This week’s First Branch Forecast is a big one, so here’s your guide to what’s inside:
• Who’s the turkey now? The CR sets up a pre-Turkey-day approps showdown; meanwhile, the Fix Congress committee held a hearing on fixing the budget process.
• Congress’s power of the purse is its greatest weapon against executive overreach; more below on how the leg branch ceded power to the presidency and what lawmakers could do about it.
• OTA 2.0. A new bicameral, bipartisan bill from Reps. Takano and Foster and Sens. Hirono and Tillis would create a Congressional Office of Technology to provide science and technology policy support to lawmakers.
• Can whistleblowers talk to Congress? It’s long been obvious there are significant flaws with how intel community whistleblowers can reach out to Congress. This week it was compounded by an administration that apparently is blocking the ICIG from sharing a whistleblower complaint concerning an alleged presidential effort to induce a foreign country (Ukraine) into reopening an investigation into a political opponent (Biden’s son).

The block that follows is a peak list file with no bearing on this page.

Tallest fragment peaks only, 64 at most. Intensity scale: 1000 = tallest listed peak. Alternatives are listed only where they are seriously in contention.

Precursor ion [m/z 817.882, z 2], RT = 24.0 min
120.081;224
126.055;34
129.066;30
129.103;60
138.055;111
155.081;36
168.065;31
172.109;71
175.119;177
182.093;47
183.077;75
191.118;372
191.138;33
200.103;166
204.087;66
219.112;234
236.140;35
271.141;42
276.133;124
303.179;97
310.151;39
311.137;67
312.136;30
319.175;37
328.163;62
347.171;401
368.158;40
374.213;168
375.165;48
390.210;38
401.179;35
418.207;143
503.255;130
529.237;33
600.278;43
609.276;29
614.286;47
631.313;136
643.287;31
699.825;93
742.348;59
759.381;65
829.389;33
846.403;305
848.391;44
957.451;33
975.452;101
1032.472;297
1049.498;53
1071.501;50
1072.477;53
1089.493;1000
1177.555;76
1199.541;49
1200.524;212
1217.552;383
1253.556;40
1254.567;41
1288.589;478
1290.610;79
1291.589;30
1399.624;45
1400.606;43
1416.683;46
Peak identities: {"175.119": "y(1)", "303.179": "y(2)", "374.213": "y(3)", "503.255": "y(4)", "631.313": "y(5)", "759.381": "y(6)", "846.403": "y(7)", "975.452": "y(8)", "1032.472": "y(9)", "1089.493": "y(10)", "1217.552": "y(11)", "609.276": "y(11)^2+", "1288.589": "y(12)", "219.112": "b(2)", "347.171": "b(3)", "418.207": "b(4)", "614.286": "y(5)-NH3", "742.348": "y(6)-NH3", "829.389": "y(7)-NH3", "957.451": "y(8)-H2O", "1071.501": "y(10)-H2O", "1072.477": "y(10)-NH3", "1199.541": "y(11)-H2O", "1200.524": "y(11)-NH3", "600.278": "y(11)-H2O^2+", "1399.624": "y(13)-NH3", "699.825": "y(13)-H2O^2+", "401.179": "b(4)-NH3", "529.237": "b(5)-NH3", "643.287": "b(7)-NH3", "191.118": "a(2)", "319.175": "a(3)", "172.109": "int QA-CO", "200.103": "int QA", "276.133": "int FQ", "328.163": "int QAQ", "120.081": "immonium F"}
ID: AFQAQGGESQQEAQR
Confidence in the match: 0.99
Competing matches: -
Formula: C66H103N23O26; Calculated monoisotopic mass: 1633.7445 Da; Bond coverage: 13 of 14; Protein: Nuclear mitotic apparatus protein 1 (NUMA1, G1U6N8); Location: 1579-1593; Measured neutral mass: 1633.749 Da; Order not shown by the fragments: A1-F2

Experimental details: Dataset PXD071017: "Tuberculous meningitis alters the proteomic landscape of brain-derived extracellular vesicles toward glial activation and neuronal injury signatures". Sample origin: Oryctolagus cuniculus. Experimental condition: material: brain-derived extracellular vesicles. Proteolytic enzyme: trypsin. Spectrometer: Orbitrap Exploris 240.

• Should sitting presidents be indictable? Speaker Pelosi called for a new law — possibly to relieve pressure from calls to start impeachment proceedings — but given DOJ’s role as an arm of the president and OLC’s often self-serving guidance, it’s tough to see how this is workable or whether it’s just a distraction.
• Hear, hear. Kevin Kosar suggested the Select Committee on the Modernization of Congress should be made permanent. There is no doubt that someone inside Congress must be responsible for taking the big picture perspective on how Congress should grow and modernize. Continue reading “Forecast for September 23, 2019.”
We’re in for another busy week and this week’s First Branch Forecast is more wonky than usual.
Here are the highlights: